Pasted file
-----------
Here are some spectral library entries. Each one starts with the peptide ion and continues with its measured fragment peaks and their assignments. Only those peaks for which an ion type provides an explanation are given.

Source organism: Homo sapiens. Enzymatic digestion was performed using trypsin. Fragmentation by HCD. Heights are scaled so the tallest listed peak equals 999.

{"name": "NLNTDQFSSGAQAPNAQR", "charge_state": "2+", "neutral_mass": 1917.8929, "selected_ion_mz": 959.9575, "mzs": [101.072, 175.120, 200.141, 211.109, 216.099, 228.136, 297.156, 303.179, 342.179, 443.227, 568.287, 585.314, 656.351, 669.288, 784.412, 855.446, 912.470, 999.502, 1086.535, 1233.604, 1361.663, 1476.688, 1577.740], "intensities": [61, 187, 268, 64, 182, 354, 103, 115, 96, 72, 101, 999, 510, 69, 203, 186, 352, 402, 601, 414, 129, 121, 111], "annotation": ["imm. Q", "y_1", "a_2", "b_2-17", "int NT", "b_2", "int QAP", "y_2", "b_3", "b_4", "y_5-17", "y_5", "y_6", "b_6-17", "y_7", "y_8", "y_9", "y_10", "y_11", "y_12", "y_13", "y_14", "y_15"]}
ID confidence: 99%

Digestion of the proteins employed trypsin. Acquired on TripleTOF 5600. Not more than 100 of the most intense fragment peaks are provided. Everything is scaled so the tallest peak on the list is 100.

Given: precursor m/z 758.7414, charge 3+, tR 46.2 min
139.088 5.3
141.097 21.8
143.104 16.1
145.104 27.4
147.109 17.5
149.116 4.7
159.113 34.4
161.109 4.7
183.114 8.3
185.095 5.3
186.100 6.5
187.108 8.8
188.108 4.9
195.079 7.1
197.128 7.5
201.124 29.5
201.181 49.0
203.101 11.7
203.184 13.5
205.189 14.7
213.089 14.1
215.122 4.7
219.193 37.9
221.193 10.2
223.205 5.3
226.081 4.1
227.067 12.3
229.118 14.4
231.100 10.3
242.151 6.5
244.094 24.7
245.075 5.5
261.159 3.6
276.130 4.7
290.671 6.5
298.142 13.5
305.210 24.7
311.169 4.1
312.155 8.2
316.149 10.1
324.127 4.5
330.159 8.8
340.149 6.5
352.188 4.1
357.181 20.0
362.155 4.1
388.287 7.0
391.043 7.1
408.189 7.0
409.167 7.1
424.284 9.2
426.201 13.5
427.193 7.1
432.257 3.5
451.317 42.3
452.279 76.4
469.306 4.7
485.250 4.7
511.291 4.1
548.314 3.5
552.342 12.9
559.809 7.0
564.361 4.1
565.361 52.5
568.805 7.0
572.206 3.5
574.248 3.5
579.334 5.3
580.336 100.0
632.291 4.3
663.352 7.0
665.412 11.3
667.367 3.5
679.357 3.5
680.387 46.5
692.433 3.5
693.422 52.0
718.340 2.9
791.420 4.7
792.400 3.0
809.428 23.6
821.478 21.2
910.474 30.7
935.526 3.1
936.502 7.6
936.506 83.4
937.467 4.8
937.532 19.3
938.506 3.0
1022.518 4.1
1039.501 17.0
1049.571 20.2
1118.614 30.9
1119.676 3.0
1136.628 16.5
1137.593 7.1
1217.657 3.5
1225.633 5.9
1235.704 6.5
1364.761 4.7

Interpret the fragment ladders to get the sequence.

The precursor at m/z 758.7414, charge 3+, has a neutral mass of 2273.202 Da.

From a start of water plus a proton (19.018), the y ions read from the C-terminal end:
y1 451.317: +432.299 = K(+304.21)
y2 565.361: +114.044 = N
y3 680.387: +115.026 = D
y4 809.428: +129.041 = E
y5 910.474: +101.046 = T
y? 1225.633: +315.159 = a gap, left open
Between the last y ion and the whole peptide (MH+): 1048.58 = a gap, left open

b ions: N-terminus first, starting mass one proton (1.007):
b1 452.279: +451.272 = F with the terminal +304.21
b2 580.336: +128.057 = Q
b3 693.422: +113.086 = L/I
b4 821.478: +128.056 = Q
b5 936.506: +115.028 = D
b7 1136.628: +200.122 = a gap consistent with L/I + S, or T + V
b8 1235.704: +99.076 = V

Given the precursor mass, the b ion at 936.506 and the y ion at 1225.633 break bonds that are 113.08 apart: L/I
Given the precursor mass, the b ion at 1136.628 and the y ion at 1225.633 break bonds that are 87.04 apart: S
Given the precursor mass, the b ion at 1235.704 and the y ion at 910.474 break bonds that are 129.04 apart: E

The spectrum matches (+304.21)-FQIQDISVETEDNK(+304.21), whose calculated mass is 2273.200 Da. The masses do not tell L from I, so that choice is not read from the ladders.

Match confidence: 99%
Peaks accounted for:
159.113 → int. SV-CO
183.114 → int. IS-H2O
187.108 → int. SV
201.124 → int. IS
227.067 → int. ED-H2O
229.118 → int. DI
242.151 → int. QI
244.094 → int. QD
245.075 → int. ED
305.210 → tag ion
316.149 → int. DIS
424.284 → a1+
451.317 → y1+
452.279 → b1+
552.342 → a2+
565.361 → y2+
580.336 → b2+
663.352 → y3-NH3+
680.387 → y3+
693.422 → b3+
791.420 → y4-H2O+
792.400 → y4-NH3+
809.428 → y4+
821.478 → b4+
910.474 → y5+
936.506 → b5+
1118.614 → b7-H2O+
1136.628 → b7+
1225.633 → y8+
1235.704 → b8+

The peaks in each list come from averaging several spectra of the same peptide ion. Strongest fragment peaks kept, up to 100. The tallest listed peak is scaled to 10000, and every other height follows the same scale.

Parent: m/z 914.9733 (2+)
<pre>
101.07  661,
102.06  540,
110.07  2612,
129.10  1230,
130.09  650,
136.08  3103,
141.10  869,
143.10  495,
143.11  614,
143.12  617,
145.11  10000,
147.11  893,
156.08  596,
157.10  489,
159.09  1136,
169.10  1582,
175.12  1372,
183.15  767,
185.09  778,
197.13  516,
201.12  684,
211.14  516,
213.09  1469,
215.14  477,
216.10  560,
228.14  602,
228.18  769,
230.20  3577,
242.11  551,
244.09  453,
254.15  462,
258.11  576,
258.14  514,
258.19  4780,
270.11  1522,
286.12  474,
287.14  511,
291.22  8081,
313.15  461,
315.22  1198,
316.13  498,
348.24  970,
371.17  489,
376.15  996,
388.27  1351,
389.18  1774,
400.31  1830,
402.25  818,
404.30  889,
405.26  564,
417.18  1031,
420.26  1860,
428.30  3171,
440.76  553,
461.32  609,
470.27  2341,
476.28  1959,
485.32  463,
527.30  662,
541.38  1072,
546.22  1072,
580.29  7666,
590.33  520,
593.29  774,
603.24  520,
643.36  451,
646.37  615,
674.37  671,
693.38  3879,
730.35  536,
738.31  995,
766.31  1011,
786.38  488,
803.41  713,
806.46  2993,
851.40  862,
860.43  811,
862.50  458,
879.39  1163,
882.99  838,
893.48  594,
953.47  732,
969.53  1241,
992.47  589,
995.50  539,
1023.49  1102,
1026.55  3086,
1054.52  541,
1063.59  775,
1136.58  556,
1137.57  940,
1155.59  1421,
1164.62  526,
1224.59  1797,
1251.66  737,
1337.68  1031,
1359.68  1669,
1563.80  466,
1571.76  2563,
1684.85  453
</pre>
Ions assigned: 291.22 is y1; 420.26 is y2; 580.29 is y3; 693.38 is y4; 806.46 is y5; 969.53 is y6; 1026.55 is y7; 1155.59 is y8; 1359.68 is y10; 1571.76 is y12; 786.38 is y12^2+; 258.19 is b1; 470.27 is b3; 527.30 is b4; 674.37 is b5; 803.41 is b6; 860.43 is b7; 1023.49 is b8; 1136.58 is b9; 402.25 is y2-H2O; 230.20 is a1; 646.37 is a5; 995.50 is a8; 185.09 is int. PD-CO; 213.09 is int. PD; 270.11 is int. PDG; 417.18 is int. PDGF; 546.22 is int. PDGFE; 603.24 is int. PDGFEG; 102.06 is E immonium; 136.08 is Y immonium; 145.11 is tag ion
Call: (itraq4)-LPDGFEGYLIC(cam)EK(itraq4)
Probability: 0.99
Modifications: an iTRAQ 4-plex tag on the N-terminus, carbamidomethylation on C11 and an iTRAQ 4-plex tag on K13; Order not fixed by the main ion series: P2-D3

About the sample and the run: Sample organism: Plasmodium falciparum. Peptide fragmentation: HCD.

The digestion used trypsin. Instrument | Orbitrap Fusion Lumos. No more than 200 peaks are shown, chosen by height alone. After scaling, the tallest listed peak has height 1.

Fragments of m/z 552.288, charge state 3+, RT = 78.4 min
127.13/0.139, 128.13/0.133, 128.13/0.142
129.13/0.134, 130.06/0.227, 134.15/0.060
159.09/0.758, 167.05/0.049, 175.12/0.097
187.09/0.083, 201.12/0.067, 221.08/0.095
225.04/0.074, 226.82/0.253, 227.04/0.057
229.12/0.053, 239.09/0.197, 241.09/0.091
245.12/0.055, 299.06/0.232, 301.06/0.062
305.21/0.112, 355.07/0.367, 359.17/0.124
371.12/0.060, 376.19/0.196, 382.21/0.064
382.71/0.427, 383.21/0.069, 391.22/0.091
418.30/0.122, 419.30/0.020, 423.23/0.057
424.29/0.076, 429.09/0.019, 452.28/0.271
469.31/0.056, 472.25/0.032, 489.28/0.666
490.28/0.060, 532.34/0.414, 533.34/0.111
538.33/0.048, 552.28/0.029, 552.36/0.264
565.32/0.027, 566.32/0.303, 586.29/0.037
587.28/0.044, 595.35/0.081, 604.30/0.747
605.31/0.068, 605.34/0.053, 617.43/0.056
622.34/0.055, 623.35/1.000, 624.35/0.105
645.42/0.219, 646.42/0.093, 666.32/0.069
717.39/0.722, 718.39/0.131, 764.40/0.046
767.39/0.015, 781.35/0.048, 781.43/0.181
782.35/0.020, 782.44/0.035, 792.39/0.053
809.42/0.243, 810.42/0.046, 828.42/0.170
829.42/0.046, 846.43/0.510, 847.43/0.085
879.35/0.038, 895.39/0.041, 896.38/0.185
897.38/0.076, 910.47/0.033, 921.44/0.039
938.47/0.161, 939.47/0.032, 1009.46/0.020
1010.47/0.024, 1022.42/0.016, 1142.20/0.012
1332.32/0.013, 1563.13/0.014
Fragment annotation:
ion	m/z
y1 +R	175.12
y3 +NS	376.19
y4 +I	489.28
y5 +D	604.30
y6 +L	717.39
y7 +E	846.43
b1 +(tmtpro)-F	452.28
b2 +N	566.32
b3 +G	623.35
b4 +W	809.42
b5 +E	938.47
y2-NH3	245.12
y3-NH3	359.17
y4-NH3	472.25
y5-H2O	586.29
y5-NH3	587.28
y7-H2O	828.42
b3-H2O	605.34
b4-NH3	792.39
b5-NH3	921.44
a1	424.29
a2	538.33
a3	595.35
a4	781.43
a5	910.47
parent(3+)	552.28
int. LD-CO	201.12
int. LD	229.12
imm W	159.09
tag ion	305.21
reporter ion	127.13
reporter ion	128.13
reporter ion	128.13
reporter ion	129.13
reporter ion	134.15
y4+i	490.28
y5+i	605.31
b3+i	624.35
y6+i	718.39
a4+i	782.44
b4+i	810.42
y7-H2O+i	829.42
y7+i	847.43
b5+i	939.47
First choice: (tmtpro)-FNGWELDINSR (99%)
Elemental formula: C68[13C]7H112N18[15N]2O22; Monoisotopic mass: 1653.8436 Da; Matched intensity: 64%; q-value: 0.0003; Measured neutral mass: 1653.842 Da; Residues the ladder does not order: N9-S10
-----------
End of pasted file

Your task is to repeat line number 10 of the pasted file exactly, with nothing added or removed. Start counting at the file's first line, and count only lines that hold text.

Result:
145.104 27.4